By Tom Quiner
One of my favorite bloggers is JuwannaDoRight (http://juwannadoright.wordpress.com).
On occasion, I reblog one of her gems here at Quiner’s Diner.
I seldom disagree with her. If I do, I need to think long and hard as to why. You see, she tells her stories and makes her case with a rare combination of heart and intelligence.
She made a very credible case for the legalization of drugs in a recent post (“Who is killing off the drug cartels of Mexico?”).
She points out the problem:
“The United States of America spends hundreds of millions of dollars a year fighting a war on drugs which are presently illegal. The reason for this battle is that we are the major consumers of these products and they regularly find their ways across our southern borders and are distributed throughout our nation. Precisely because they are illegal – they are expensive – which makes their providers very wealthy people.”
Legalization, she says, could reduce our drug problems:
“If they were legalized and dispensed through government outlets, they would sell for a small fraction of their current cost – making the business of being in the drug trade far less lucrative. Instead of continuing to pour hundreds of millions of dollars a year into a black hole fighting a battle that we are obviously not only not winning but not breaking even on, we could find a new revenue source to help out our failing recovery and regulate (a word my liberal friends like to use) the dispensation of this commodity.”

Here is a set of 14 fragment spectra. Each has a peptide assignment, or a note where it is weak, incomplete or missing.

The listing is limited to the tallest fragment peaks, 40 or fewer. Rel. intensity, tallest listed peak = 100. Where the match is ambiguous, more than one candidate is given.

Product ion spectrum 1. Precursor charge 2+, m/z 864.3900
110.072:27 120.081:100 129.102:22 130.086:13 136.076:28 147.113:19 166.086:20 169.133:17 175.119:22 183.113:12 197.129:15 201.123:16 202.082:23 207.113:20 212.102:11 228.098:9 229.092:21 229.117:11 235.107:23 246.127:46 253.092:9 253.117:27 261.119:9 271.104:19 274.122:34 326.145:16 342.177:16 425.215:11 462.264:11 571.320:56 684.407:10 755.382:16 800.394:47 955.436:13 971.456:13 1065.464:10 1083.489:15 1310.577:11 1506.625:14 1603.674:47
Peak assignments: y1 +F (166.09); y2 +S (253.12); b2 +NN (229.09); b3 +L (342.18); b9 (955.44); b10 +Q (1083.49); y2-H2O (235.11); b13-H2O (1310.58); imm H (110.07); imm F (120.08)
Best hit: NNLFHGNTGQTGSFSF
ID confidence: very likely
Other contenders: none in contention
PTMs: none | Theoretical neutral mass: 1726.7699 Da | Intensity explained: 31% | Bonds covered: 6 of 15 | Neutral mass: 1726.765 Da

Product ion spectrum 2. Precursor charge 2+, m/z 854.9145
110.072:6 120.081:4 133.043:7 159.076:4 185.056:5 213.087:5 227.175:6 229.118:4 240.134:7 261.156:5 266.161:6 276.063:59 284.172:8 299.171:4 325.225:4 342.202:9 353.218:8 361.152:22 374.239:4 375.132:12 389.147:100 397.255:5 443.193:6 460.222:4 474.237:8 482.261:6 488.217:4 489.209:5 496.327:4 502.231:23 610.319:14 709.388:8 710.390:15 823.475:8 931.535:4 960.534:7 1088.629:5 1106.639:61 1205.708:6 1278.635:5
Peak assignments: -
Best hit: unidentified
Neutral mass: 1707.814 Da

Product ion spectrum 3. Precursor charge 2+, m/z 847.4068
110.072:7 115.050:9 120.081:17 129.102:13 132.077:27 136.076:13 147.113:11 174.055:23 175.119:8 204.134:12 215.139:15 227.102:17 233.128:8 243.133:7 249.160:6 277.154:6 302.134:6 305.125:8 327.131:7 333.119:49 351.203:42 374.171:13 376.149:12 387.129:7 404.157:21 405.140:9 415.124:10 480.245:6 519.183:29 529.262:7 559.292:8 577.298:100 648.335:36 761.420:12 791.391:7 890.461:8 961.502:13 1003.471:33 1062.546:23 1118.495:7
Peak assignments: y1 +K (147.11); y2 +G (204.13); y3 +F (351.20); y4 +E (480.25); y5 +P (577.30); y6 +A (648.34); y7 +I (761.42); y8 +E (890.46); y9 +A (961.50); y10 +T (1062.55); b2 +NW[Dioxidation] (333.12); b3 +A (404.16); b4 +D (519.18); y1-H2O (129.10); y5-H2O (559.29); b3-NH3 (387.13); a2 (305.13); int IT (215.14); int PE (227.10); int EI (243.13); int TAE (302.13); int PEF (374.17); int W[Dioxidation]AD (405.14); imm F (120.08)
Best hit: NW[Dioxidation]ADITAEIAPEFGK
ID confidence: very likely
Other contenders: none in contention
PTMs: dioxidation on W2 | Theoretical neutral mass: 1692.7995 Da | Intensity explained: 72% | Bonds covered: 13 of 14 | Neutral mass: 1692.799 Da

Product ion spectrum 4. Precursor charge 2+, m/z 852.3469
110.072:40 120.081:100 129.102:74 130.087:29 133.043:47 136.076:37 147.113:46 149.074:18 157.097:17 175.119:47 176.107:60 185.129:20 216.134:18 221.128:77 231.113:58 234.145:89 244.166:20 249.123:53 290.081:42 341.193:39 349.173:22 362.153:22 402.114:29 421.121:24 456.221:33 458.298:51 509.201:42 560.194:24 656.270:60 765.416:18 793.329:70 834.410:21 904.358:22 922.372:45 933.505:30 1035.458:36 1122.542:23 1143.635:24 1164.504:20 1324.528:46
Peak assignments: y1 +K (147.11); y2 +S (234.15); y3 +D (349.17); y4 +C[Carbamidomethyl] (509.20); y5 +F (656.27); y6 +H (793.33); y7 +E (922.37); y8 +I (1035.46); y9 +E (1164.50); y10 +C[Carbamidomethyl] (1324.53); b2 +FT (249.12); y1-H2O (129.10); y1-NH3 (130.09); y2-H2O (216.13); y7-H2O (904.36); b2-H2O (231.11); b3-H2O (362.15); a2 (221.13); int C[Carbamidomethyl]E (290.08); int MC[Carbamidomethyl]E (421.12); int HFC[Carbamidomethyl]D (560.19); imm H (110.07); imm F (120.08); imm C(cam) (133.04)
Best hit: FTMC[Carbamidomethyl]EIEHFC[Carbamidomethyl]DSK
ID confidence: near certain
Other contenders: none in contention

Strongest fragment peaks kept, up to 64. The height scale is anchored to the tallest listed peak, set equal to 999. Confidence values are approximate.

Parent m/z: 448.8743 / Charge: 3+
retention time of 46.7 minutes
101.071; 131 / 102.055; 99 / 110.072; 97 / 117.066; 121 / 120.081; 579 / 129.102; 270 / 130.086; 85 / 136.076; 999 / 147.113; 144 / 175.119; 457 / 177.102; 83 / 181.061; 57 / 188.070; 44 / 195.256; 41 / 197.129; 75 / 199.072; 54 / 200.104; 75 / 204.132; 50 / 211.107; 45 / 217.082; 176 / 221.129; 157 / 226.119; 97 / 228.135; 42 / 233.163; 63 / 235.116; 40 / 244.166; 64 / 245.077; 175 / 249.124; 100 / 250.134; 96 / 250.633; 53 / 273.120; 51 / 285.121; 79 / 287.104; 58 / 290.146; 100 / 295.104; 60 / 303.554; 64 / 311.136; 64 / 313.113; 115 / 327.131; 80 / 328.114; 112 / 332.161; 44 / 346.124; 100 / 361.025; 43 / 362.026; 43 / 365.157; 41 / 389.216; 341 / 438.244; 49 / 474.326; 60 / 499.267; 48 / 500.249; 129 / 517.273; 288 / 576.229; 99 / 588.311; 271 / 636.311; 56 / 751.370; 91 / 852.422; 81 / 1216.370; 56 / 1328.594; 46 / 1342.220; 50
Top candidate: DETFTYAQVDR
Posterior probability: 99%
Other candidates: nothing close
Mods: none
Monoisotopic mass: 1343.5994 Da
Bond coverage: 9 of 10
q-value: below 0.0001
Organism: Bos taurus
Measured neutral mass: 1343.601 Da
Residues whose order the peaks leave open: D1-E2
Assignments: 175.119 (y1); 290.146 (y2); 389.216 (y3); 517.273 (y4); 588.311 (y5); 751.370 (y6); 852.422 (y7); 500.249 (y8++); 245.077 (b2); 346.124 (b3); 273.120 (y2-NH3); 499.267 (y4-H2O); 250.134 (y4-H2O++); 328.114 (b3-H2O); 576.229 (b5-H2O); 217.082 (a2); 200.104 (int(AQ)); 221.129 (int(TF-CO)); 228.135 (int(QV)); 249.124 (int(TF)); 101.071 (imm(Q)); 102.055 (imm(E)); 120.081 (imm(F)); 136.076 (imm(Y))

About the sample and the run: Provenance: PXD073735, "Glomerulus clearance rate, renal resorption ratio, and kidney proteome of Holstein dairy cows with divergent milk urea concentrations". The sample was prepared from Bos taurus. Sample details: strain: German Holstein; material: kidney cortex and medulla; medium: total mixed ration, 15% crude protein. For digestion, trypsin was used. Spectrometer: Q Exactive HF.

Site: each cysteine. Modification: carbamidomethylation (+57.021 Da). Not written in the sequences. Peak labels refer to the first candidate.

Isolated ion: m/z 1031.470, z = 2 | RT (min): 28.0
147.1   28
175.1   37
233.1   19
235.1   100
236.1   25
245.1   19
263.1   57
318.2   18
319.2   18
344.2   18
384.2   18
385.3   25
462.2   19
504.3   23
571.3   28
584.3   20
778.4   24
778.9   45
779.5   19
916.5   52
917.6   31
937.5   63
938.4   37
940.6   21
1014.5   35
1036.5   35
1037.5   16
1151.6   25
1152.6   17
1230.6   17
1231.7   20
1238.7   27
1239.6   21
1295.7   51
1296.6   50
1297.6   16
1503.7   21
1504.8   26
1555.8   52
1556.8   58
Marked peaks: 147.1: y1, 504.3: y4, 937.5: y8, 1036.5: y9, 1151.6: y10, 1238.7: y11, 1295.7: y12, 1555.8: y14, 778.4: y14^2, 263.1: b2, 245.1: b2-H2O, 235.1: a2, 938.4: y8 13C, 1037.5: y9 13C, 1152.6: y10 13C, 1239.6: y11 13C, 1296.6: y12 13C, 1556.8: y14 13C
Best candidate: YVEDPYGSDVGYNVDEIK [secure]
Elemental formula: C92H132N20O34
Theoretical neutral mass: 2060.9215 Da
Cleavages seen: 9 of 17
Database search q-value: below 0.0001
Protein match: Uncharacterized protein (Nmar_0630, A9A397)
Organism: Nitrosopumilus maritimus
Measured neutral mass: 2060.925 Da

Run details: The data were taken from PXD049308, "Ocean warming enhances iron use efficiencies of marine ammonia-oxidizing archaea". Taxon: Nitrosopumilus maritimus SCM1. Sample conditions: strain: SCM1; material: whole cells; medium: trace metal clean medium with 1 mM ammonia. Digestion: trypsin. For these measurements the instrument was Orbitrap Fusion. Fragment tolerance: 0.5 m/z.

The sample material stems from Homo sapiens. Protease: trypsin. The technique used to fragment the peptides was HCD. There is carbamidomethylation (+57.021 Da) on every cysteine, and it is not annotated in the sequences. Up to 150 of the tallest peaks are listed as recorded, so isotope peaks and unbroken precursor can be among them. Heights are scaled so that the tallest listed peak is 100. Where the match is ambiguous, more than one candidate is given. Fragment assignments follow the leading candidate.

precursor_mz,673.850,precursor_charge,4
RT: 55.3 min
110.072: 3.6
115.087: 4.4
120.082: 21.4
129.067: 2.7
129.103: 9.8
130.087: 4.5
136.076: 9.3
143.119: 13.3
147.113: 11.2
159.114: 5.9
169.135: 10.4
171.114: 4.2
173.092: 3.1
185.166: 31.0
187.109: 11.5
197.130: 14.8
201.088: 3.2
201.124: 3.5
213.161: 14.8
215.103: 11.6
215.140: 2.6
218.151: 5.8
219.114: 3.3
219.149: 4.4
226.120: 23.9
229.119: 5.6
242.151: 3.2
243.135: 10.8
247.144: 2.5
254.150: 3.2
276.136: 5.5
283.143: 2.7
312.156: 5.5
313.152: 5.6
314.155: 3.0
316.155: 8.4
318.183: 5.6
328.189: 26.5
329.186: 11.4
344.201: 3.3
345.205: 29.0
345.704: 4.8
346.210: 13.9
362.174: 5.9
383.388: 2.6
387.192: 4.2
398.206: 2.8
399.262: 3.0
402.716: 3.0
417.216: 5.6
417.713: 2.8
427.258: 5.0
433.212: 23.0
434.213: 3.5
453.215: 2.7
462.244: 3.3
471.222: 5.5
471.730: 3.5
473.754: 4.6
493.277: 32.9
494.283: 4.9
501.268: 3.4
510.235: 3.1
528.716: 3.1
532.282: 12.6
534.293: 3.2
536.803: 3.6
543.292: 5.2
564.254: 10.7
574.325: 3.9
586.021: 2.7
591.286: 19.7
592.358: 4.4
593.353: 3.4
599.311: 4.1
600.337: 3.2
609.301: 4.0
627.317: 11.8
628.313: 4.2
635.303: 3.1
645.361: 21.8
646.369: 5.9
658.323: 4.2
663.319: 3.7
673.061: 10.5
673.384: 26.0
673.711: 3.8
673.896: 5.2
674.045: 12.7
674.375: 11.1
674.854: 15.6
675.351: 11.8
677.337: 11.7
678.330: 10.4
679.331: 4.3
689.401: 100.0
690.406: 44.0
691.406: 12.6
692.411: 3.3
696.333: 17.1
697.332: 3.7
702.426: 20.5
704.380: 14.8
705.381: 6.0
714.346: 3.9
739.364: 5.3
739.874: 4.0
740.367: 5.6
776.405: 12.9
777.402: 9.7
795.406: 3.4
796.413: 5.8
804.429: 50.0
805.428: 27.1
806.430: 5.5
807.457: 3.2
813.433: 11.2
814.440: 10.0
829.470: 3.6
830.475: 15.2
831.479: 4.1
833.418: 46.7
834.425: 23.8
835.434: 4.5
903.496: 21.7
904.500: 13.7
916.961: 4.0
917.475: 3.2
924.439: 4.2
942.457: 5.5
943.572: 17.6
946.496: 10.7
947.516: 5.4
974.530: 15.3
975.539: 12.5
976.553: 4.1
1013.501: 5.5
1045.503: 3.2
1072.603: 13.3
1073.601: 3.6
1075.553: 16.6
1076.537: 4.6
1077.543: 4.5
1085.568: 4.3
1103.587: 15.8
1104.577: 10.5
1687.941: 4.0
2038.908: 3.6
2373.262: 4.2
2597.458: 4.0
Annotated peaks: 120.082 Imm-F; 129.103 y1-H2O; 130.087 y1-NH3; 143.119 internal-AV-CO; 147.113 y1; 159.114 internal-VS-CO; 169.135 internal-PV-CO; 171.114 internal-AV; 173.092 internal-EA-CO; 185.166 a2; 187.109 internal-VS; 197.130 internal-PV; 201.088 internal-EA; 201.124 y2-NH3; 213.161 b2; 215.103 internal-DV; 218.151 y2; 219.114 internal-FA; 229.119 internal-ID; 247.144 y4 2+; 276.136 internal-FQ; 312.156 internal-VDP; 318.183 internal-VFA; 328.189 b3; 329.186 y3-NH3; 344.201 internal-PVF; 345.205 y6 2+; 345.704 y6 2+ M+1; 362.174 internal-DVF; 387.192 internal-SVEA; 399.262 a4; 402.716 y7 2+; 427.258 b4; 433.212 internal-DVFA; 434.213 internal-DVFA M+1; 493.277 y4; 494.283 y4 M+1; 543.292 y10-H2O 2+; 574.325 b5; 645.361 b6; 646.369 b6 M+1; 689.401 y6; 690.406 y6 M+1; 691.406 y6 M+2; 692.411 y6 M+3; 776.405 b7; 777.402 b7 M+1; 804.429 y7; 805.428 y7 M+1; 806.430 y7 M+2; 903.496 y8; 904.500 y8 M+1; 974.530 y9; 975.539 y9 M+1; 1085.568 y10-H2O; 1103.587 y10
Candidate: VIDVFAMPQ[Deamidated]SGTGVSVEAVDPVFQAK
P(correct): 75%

It’s a fair argument. But I’m still against the legalization of new drugs. I guess I was really affected by a speaker I heard many years ago at a breakfast club I was in.
I don’t even remember his name, but he was a rich guy. He had the world on a string. Beautiful wife. Beautiful kids. Fancy cars. Huge house. Country club membership.
He got hooked on crack cocaine. He said the high was beyond his ability to describe. He simply wanted to experience it again. And again. And again.
His addiction was immediate. His life began spiraling out of control.
It didn’t take long, maybe a year or two, and he was ruined.
His wife left him. He was broke. He was broken.
He lost everything.
He went through rehab and eventually weaned himself off the drug.
That didn’t mean he didn’t still crave the drug.
Here’s what haunted me about his talk. His final line was this: “If you were to give me a choice and say, ‘you can have your wife back, your family, and all your wealth, or you can get one more hit, which would it be?’ I am sorry to say, I’d take the hit.”
The high was too deliriously high for a mere mortal to handle. And the carnage left in its wake was devastating to him, his family, and his community.
Some people are more susceptible to drug addiction than others. Would we run the risk of ruining even more lives by easy access to drugs, even if they became controlled substances?
That is my concern.
JuwannaDoRight addresses my concerns:
“Of course the fear is that if they were available at a smaller cost, wouldn’t more people want to start taking and using them? There is certainly that possibility. But I would argue that many people take drugs simply because they are illicit and because there is, in their minds, a certain sexiness about them for that reason only. Take that away and they might lose their interest in them entirely.”
That guy I heard speak put the fear of God into me about drug use in our society. I have seen first hand how good kids from good families got into such hot water by their dependence on drugs. The addiction happens so fast.
When in doubt, err on the side of caution. Let’s keep drugs illegal.